1. How to whip your fall budget into shape

    It’s tie to work on fitting autumn’s most common expenses into your budget


  2. The greatest national security threat to this country right now is not a great power war. The big problem these days is international terrorism, and one of the biggest things stoking international terrorism is U.S. overreach itself. To stop terrorism, it helps to stop behaving like Osama bin Laden’s caricature of America, and a smaller military will make is somewhat more difficult to start counterproductive wars of aggression.

  3. 140,000

    The number of low-income families set to lose rental assistance vouchers, thanks to Congress’ sequestration policy. That will save $2 billion, the same amount the government shutdown cost in back pay to federal workers.

    How to stick it to the poor: A comprehensive congressional strategy.


  4. Nobody knows who is driving the Republican Party right now, and that in itself is pretty unsettling.

  5. Cartoon of the day: Preparing for backlash
    DAYLE CAGLE © 2012 Cagle Cartoons

    More cartoons

    (Source: theweek.com)


  6. The U.S. Conference of Catholic Bishops is criticizing the House Republican budget for cutting food stamps and other social programs too drastically. Rep. Paul Ryan, the House Budget Committee chairman, says his Catholic faith served as a guide when he wrote the spending plan, and that runaway government debt is what will really damage programs for the poor. But the bishops say making disproportionately large cuts to the food stamp program — $33 billion in reductions over 10 years — fails to meet the church’s “moral criteria” to “serve poor and vulnerable people.” Is slashing spending on food stamps really immoral?

    Yes. We have to help those in need: More Americans than ever are struggling in this sour economy, says Susan Brooks Thistlethwaite in The Washington Post, and it’s our “moral responsibility” to help them. “The ‘small government’ or even ‘no government’ folks want to say that the churches should pick up the slack on taking care of the poor instead of us paying taxes for a social safety net.” But churches simply “can’t do it all without the government.”

    More opinion


  7. President Obama is taking fire from both sides of the aisle over his 2013 budget proposal, which he sent to Congress on Monday. Rep. Emanuel Cleaver (D-Mo.), the chairman of the Congressional Black Caucus, called the $3.8 trillion spending plan a “nervous breakdown on paper" because it slashes spending too drastically. Republicans, on the other hand, called Obama’s proposal a "gimmick,” saying it aims to please voters by merely pretending to substantially cut the deficit while putting off tough decisions on deficit reduction until after the November election. Here, five other reasons Obama’s budget is making such a splash:

    • Tax hikes make it unpassable: Republicans have stated flatly that Obama’s budget is “dead on arrival,” says Daniel Stone at The Daily Beast. “The reason: Tax increases on virtually every person making more than $250,000 a year, corporations included.” The spending blueprint also lets Bush tax cuts expire, and imposes the so-called Buffett rule on people making $1 million per year, taxing them at a base rate of 30 percent. Obama has been talking for months about cutting deficits by pushing high-bracket tax rates higher. “Republicans, many beholden to an anti-tax-raising pledge, have never shown willingness to play ball,” and there’s no reason to think they’ll change their minds now.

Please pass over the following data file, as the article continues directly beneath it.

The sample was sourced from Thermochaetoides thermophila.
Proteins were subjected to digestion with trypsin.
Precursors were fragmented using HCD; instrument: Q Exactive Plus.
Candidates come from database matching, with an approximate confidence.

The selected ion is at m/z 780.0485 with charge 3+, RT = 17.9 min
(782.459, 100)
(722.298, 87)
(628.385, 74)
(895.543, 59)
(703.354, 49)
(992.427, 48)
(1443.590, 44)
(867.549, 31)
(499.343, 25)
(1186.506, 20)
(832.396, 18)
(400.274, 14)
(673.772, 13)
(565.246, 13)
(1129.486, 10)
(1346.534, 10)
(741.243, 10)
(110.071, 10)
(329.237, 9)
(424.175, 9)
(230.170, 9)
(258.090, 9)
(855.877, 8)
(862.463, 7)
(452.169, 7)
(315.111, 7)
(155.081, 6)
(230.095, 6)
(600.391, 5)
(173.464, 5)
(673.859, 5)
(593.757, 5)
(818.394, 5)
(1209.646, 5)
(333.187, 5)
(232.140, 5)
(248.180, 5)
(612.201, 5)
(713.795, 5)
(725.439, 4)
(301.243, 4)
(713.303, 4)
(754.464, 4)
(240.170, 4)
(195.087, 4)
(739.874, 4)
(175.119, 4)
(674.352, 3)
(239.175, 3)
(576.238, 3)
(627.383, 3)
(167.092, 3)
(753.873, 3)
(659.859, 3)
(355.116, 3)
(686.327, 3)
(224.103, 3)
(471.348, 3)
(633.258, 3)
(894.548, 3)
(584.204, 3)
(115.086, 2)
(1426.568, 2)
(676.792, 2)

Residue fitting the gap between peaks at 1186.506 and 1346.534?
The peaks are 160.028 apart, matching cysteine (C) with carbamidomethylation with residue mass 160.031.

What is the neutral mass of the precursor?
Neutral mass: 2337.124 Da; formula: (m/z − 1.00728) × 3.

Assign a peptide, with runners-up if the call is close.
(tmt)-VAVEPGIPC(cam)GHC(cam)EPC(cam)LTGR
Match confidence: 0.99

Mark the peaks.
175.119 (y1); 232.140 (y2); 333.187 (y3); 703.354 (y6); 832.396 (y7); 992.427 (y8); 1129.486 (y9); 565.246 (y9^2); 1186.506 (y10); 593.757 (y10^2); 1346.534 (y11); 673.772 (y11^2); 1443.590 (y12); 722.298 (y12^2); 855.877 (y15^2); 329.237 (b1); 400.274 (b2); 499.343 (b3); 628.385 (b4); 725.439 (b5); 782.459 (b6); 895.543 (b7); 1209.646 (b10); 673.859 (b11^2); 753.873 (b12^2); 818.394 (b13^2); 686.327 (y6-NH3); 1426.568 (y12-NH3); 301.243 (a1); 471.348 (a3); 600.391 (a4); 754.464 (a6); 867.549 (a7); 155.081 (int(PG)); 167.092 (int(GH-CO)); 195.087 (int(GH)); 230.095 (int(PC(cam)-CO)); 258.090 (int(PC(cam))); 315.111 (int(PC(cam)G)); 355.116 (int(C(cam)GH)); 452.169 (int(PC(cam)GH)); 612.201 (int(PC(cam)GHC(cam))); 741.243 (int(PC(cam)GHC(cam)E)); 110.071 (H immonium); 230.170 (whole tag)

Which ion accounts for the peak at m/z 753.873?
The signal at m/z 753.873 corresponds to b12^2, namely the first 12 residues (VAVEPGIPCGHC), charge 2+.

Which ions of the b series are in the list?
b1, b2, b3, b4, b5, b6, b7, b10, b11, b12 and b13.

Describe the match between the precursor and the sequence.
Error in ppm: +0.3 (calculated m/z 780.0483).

• Once again, Obama has a $1 trillion deficit: Along with its tax increases, the $3.8 trillion budget includes "less debt reduction than Obama had previously promised," says Aaron Blake at The Washington Post. For the fourth year in a row, the deficit exceeds $1 trillion. Republicans say that makes Obama a “budget buster,” a charge he might have avoided by cutting more spending — although that would have increased the risk of deeper unemployment. Clearly, Obama wants to keep “plugging money into the economy, damn the torpedoes, and hitch his wagon to the country’s continued economic progress.”
    • It’s all about the election: It doesn’t really matter that Obama’s budget won’t pass as is, says Tom Raum at the Associated Press. That’s not the point. Instead, the proposal “showcases the major priorities of his presidency and sets up the top battles that will be waged on both sides in the presidential campaign.” Obama knows that Republicans will use his spending document to “make deficits and mounting debt the theme of their campaign,” and attack what they’ll call his “big government, tax-and-spend ways.” But he’s fine with that, because his aim is to signal to middle-class voters, who like the idea of making the rich pay more taxes, that his priority is creating jobs.

    More talking points


  8. Americans have pointedly rejected $1 coins for decades, but that was when they could pay with a greenback instead. Now a new proposal to phase out the dollar bill in favor of a new $1 coin is afoot. The congressional “super committee” charged with slashing the deficit says that such a move would save the government about $5.6 billion over 30 years, citing a Government Accountability Office estimate. Is it really time to kill the bill?